President Donald Trump's budget proposal for next year again calls for drastic cuts in Great Lakes restoration efforts, as well as for slashing rental aid that tens of thousands of Michiganders rely on and toughening work requirements for able-bodied adults receiving nutrition assistance.

It also calls for investing $1.5 billion in programs that support private and charter schools while cutting some $5 billion overall from the U.S. Department of Education.

Like the budget proposal made about this time last year, Trump is looking to nearly eliminate funding for a $300 million program that helps restore Great Lakes water quality by improving fish habitat, cleaning up polluted waterways and protecting wetlands. Trump's earlier efforts to defund it have so far been rejected, as the program enjoys the support of Republicans as well as Democrats in the Upper Midwest.

Unlike last year, however, Trump's White House did not make the proposed cut — from $300 million this year to $30 million in the fiscal year beginning Oct. 1 — clear in its budget message or its list of major reductions and reforms, burying it in a line in a 96-page budget explanation by the Environmental Protection Agency without explanation.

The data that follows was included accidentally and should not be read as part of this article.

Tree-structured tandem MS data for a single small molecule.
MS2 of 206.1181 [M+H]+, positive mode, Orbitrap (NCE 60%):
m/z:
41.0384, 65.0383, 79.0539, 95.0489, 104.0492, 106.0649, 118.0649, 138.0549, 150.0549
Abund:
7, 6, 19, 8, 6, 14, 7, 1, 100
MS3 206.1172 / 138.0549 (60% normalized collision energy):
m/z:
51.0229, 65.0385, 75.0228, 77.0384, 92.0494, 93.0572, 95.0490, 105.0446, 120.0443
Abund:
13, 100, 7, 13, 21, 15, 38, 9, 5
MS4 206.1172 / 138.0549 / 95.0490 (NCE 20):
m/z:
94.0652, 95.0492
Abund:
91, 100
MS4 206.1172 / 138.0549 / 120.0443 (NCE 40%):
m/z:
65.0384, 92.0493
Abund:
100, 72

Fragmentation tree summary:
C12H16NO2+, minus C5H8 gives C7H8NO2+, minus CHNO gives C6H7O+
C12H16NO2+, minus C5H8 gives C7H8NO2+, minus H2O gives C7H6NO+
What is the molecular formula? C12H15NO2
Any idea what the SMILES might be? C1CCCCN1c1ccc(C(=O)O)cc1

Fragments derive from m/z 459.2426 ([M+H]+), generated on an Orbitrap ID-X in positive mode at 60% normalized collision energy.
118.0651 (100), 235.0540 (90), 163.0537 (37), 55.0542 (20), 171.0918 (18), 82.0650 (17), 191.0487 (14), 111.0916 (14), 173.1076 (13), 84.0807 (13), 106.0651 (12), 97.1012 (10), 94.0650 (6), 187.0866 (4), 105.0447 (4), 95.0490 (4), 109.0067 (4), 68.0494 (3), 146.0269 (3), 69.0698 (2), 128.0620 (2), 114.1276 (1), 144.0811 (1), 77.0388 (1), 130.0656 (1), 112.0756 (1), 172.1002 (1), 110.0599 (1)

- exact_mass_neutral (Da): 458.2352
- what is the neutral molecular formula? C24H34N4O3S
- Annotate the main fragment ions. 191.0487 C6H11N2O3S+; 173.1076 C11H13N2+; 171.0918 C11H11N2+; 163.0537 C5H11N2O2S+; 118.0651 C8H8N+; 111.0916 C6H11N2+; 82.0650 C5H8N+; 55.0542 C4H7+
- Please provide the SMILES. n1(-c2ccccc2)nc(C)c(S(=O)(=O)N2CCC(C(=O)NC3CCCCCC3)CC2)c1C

“If there’s one thing we’ve learned, we can’t take it for granted that others understand how important our water is," said U.S. Sen. Debbie Stabenow, D-Mich. "This is outrageous. People across Michigan spoke out and took action last year to stop these cuts and I know they’ll do so again.”

Added U.S. Rep. Dan Kildee, D-Flint Township, "Cutting Great Lakes investments by 90 percent — essentially eliminating the program — threatens the health of our lakes and jeopardizes Michigan’s economy."

Trump's budget also again looks to slash other programs considered important to Detroit and other cities in Michigan, including the Community Development Block Grant fund. But it's unlikely he will be able to push through such draconian reductions — especially given that he was unable to do so in his first year in office with members of his own Republican Party in control of both chambers of Congress..

Trump announced the $1.2 trillion budget for the next fiscal year as expected on Monday, including in it $23 billion for border security, $21 billion for infrastructure and $17 billion to fund efforts to fight the ongoing opioid epidemic, as well as substantially increasing military spending by $80 billion or 13%.

But with Congress having final say over appropriations for programs and agencies, the president's budget proposal has in recent years become more of a political statement of his own than a plan likely to be embraced by either the House or Senate.